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LGBTQ ISSUES IN CANADIAN SCHOOLS

Schools are the second important space for children (the first being home) which affects their overall growth and it plays a vital role in directing their mental development. It is important to look into how these schools work in nurturing and mentoring a healthy and socially responsible group of youth.

As Canada is a country that has a law and society that accepts the LGBTQ community, Canadian schools are also required to be inclusive in nature with regard to gender diversity and sexuality. With the law enforced and several efforts taken to make sure everything is perfectly executed, do all of the schools in Canada follow the provincial law and the right curriculum when it comes to LGBTQ? 

Unfortunately, the answer is NO.

There are a lot of issues in schools that need to be addressed. The root cause of most of the problems is lack of awareness. Some of the visible problems are discrimination against LGBTQ kids from other students as well as teachers, bullying, discrimination against kids of gay parents, mistreatments from homophobic teachers and school authority, washroom issues, derogatory usage of terms like “Gay” etc. To an extent, following the rules and providing proper sex education at schools can be a possible solution for issues like these. 

Sex education is given to children at school from 4th grade onwards. A lot of schools are successfully implementing the goals of sex education by giving proper awareness about what children have to know about sexuality, including LGBTQ topics. When I asked a grade 7 student in Toronto, Ontario if she knows what is LGBTQ, she said yes. 

“There are transgender and gay students among us and it is quite normal. On what grounds should we discriminate against them? Even if someone is not comfortable with them, I think they won’t express it because they themselves will be cornered and frowned at by others.”

This comment by that girl about the environment of her school was quite heart-warming. She said that they are getting educated about sexuality and she has never felt anything abnormal about people being transgender, gay, or queer. That school even has a unisex washroom.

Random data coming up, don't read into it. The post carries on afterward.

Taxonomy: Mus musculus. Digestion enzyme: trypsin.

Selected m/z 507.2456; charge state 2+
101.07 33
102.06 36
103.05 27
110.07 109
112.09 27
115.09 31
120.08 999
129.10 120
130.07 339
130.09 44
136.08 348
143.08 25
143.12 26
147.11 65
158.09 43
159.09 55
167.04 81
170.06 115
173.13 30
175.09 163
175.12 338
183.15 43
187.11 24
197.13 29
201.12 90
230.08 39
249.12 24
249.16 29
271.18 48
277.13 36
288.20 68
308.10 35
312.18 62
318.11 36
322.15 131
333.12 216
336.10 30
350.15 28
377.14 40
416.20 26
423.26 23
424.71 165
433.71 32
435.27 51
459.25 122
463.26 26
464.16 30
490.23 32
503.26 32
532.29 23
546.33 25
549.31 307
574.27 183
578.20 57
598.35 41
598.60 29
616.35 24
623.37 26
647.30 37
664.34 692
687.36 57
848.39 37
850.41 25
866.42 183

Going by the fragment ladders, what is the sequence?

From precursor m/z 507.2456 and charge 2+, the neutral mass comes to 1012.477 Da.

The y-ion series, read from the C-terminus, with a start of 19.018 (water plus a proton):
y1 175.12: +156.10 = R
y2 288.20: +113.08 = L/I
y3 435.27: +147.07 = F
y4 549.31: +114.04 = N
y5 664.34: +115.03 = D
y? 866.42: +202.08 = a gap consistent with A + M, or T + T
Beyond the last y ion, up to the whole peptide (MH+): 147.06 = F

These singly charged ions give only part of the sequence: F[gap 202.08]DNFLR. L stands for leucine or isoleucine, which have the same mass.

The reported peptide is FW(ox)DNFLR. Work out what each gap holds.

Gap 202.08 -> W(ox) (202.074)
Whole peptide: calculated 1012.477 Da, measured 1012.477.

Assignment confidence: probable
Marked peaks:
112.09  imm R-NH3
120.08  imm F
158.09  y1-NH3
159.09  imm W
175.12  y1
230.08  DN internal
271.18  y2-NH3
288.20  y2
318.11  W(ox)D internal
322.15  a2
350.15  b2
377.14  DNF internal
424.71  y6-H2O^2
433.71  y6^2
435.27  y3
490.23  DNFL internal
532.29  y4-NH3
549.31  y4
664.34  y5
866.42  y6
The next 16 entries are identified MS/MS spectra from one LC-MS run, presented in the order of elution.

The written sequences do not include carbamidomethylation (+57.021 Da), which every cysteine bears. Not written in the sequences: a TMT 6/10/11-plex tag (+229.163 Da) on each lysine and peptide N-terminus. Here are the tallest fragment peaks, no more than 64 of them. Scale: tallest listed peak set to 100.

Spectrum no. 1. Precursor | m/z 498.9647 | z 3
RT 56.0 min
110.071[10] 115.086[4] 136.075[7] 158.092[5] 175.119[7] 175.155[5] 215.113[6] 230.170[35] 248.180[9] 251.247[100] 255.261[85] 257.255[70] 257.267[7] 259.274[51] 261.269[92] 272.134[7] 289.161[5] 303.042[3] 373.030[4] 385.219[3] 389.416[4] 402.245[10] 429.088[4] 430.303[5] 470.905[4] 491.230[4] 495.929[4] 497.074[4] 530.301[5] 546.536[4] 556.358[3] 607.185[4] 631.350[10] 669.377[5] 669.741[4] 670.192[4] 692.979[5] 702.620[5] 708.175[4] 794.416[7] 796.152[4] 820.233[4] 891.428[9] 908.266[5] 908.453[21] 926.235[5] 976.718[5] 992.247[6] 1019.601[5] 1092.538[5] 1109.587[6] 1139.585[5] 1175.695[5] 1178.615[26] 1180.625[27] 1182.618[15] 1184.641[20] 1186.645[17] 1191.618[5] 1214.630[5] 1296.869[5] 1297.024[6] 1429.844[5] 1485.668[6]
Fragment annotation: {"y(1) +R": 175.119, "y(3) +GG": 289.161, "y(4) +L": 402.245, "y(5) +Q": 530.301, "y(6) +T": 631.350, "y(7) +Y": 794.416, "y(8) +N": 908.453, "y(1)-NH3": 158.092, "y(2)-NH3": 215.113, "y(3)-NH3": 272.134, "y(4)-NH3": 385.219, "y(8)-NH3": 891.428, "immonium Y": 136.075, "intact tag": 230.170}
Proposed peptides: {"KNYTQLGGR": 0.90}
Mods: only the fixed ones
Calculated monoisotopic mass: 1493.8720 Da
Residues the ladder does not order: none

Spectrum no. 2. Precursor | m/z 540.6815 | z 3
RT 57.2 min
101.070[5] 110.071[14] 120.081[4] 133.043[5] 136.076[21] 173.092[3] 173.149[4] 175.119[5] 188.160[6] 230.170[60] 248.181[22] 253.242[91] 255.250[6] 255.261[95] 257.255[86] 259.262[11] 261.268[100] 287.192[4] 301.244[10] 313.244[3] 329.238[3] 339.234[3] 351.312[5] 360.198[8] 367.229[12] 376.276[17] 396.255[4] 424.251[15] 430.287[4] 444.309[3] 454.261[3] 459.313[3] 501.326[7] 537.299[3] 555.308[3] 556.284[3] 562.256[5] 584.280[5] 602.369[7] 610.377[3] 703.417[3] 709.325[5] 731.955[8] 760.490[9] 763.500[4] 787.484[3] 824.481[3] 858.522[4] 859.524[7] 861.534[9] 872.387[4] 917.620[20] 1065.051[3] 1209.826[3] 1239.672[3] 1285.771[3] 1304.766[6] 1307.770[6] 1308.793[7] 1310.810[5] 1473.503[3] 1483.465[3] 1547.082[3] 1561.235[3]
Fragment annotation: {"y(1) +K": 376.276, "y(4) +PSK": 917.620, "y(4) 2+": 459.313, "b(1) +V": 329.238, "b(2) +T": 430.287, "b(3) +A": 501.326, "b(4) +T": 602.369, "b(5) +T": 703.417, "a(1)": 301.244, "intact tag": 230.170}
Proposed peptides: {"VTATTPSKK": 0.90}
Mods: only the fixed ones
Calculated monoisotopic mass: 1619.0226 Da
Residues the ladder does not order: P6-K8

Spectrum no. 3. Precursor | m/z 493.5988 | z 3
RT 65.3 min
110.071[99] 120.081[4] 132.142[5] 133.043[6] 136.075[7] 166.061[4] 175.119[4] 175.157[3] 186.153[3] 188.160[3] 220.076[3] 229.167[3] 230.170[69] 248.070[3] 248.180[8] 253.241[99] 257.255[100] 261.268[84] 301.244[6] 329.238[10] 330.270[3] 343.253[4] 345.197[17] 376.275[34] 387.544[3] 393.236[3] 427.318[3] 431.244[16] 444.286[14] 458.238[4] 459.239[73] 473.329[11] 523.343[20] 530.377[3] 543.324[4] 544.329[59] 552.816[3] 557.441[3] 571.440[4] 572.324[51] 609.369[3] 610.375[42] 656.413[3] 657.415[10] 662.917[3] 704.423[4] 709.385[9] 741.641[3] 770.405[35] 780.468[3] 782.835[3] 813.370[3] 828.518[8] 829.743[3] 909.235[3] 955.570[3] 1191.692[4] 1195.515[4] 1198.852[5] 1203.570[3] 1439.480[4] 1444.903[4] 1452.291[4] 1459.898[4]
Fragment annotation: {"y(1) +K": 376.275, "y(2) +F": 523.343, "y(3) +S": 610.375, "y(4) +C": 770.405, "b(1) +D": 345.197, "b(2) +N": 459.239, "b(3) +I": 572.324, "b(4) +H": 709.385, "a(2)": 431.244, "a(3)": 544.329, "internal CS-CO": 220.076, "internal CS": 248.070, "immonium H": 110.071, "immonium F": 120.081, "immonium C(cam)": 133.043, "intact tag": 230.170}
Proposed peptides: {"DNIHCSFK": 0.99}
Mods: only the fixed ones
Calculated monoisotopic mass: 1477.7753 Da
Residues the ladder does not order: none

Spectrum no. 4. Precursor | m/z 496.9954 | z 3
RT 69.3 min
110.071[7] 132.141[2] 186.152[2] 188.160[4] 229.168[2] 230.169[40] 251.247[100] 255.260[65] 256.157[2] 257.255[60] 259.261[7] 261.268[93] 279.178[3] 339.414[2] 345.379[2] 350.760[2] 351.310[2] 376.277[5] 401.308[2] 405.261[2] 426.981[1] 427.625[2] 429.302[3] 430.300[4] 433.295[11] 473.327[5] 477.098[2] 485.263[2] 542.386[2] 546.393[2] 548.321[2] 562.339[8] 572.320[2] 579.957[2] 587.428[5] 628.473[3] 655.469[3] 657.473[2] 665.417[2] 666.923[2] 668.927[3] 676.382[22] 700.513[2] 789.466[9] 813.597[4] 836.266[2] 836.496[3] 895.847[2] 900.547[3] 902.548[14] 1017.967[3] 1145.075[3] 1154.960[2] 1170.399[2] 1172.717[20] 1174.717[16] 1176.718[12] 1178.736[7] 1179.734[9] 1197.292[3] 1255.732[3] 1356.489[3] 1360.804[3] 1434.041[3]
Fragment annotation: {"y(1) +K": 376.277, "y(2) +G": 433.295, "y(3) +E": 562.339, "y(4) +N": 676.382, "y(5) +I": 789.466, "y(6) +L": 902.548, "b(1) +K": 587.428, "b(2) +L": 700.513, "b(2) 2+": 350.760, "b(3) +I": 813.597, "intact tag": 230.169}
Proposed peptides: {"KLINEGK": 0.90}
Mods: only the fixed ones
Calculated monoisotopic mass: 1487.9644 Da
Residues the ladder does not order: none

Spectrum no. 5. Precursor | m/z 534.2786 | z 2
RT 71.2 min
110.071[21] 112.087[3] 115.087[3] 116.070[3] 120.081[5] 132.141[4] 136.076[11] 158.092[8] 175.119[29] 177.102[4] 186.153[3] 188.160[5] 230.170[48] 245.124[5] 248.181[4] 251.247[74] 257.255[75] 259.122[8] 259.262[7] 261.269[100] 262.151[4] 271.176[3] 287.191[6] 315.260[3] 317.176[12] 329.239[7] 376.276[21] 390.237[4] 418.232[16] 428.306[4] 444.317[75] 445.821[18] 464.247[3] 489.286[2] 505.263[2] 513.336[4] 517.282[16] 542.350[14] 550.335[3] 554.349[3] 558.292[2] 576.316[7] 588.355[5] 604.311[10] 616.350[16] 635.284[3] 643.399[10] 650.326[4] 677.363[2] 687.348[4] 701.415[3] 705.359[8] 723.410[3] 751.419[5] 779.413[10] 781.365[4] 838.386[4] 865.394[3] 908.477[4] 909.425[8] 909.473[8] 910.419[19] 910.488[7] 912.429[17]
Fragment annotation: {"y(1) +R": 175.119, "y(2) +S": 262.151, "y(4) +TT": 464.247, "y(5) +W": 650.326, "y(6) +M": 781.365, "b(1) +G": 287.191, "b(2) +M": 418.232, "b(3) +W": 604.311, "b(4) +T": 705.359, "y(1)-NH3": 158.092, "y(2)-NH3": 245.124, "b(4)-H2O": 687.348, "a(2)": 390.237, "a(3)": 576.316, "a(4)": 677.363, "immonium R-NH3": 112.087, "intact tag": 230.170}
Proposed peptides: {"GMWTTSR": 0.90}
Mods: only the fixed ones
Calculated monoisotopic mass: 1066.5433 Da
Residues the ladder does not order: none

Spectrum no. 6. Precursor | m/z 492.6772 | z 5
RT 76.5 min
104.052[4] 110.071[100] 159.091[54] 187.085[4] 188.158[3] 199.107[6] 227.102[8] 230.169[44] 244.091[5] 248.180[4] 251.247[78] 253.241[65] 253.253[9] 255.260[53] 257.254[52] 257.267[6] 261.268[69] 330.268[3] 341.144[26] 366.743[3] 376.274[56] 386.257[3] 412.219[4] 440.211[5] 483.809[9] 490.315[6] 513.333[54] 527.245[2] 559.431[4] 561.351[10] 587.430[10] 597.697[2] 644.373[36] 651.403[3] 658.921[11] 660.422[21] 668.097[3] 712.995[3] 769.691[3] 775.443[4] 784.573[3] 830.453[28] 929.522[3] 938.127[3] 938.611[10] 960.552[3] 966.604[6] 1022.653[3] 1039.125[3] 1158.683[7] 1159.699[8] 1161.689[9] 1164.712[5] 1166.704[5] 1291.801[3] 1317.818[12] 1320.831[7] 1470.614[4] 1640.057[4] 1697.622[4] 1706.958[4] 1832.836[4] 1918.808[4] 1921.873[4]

On the flip side, the experiences of a 12th-grade student from the same city are totally different. She told me that in their school they were not allowed to discuss LGBTQ or any terms associated with it, their teachers are also forbidden from discussing it. She said that she has never known about an LGBTQ student studying in her school. She clarifies her observation saying that maybe nobody openly expresses their sexuality because it is not supported and accepted by her school authority and the teachers.  Considering 5-10% of any given population is LGBTQ, it’s logical that dozens to hundreds (depending on the size of the school) of students and staff are hiding their sexuality.

She started receiving sex education from grade 5. But apart from teaching about the human body, reproduction, and that kind of general biological thing, the teachers never came up with the topic of LGBTQ and they never even tried to give an awareness on it. She recalls one of her teachers using the phrase “men, women, and others”. This is how some teachers and school authorities address the LGBTQ community. 

Under the blanket of “others” come those kids who suppress their sexuality, kids of LGBTQ parents who are unaddressed or under-represented, kids who struggle to find out which washroom they should use and a whole generation grows up as traumatized, depressed, ignorant about LGBTQ community or homophobic. This blind blanketing is happening in numerous schools, nobody speaks about it.

Catholic schools are often commented about their homophobic way of teaching. Even though all the Catholic schools cannot be accused of such an issue, there are still schools that spread and develop homophobia in students and teach them in the sex-ed classes that homosexual relationships are sinful. There, the sex-ed curriculum is religiously inclined and LGBTQ teachers are fired when the administration finds out that they aren’t straight.